• Infection, including epidural abscess
  • Pruritus
  • Hypotension
  • Increased risk of assisted vaginal delivery

Informed consent for epidural insertion can be challenging in active labour. The process is improved if information can be given antenatally, e.g. with information leaflet.1 Retention of details of the consent discussion may be improved by requesting the parturient sign a written consent form prior to being in active labour.


Knowledge of lumbar spine anatomy is the cornerstone of providing safe labour epidural analgesia.

The vertebral column

The vertebral column provides support and protection for the spinal cord. There are five lumbar vertebrae, which have large vertebral bodies for weight-bearing, increasing in size from L1 to L5.3

Intervertebral discs separate each vertebral body. The spinal canal encloses the epidural and subarachnoid spaces. The vertebral bodies are connected anteriorly by the anterior longitudinal ligament and posteriorly (on the anterior wall of the vertebral canal) by the posterior longitudinal ligament; both extend from the occiput to the sacrum. Three ligaments are pierced during epidural insertion: supraspinous, interspinous, and the ligamentum flavum (Figure 1).

Figure 1.

Figure 1. Anatomy relevant to epidural anaesthesia

The epidural space

The epidural space is a ‘potential space’ that surrounds the dura mater and extends from the foramen magnum to the sacral hiatus at the level of S2/3.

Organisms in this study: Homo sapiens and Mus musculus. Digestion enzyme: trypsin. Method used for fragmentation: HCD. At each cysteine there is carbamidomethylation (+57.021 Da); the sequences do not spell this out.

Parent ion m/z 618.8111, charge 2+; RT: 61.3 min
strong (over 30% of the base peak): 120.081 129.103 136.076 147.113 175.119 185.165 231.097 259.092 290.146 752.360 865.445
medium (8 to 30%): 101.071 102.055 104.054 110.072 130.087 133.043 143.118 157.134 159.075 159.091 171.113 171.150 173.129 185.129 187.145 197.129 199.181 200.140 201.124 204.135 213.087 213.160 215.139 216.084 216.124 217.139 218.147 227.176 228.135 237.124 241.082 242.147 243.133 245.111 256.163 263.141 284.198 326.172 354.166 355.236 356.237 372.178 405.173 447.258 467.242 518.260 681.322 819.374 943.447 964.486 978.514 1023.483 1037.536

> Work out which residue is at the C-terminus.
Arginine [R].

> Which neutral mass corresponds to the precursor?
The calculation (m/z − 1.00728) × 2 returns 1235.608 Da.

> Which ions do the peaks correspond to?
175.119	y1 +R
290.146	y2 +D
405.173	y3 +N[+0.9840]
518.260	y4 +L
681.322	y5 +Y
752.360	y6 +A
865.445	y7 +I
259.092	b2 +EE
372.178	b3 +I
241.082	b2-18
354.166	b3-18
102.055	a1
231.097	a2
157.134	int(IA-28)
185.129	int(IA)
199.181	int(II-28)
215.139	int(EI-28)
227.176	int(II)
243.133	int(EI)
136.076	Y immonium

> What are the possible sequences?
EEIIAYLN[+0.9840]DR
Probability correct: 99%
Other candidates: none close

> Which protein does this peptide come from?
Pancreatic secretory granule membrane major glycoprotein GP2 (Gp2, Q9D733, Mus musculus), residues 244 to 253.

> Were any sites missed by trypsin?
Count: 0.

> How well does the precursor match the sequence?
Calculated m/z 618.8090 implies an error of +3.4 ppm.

Boundaries of the epidural space are as follows:

  • Superior fusion of the spinal and periosteal layers of dura mater at the foramen magnum
  • Inferior sacro-coccygeal membrane
  • Anterior posterior longitudinal ligament, vertebral bodies and intervertebral discs
  • Lateral pedicles and intervertebral foramina
  • Posterior ligamentum flavum and vertebral laminae

The epidural space contains fat, spinal nerve roots, spinal arteries, extra-dural venous plexuses, connective tissue, lymphatics and the dural sac.4

In adults the spinal cord most commonly ends at L1-L2 (L3 in 10% of adults), the dural sac ends at S2, continuing below this is the filum terminale, which attaches to the coccygeal ligament.5

Surface anatomy

Knowledge of surface anatomy is essential in identifying the correct vertebral level for epidural insertion. An imaginary line is drawn between the top of the iliac crests, which corresponds to the level of the L4 spinous process or the L4-L5 interspace, and is known as “Tuffier’s line”. In parturients, Tuffier’s line crosses the spine at a higher level (L3-4) due to the forward rotation of the pelvis.6 As a result anaesthetists are often at a higher level than anticipated. This is especially pertinent when a CSE technique is being planned.7 Pre-puncture neuraxial ultrasound can help confirm the correct vertebral level, midline and depth of the epidural space.8